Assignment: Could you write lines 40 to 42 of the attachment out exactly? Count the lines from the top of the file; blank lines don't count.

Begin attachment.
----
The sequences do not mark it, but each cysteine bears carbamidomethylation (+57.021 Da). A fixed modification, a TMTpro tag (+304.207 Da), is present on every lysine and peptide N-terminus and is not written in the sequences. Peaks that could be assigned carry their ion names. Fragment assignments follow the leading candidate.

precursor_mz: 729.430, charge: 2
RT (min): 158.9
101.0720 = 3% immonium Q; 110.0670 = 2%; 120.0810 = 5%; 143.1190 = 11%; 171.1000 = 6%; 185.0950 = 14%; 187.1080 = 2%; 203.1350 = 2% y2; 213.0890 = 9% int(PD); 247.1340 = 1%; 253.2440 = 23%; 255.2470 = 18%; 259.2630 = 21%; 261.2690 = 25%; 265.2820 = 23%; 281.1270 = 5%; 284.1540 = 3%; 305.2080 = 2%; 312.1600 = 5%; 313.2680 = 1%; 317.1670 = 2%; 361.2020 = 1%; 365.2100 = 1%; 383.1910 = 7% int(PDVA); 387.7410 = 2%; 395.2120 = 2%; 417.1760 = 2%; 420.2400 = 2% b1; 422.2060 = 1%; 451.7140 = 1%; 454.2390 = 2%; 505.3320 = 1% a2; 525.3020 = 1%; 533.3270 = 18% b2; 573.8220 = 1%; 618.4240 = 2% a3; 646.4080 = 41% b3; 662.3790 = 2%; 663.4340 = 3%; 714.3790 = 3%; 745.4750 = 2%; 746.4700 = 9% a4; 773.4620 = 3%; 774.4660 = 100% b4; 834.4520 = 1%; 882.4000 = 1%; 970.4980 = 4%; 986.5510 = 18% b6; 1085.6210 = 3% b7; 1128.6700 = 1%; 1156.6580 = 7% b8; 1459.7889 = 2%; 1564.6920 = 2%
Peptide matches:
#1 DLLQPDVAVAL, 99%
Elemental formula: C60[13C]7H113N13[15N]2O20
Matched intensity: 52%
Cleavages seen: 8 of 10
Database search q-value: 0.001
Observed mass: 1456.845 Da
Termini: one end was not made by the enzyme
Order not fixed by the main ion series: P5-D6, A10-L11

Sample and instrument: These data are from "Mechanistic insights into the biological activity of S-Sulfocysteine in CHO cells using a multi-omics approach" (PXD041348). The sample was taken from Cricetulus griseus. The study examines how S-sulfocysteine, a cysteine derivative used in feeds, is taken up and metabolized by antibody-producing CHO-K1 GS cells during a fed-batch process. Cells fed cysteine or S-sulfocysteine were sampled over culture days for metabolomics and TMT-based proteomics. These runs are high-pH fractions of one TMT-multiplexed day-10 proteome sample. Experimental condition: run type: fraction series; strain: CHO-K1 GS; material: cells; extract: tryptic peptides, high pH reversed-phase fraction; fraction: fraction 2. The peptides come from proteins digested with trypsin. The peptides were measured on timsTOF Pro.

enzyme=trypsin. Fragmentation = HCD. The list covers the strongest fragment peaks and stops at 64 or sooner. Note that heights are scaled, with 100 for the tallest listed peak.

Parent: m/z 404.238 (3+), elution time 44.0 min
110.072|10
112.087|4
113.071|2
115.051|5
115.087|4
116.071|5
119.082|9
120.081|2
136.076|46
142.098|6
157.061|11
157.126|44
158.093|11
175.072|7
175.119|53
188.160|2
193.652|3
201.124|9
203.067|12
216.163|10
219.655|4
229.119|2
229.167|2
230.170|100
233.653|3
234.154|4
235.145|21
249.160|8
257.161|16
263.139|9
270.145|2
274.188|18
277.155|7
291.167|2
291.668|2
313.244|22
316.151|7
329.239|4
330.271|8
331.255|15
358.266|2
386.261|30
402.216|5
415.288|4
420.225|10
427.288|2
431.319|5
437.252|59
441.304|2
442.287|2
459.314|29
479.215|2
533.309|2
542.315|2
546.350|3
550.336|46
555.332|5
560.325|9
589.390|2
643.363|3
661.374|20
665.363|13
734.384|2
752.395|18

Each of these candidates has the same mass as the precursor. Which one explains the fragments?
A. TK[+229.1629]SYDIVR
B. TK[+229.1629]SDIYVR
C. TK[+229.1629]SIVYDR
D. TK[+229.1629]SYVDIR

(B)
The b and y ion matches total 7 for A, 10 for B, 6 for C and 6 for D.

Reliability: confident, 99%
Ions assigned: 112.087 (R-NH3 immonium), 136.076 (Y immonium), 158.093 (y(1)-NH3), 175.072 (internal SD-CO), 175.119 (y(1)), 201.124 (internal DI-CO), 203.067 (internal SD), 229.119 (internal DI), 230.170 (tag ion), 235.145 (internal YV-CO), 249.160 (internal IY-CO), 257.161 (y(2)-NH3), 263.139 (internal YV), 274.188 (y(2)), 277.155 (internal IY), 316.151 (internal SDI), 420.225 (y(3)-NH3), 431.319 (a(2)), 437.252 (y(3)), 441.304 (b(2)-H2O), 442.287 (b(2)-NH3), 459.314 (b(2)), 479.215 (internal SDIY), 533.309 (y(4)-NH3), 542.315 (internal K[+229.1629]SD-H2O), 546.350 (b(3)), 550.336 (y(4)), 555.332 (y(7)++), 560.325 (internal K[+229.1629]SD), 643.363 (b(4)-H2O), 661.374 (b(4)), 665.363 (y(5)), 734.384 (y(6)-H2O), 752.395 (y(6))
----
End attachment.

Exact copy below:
230.170|100
233.653|3
234.154|4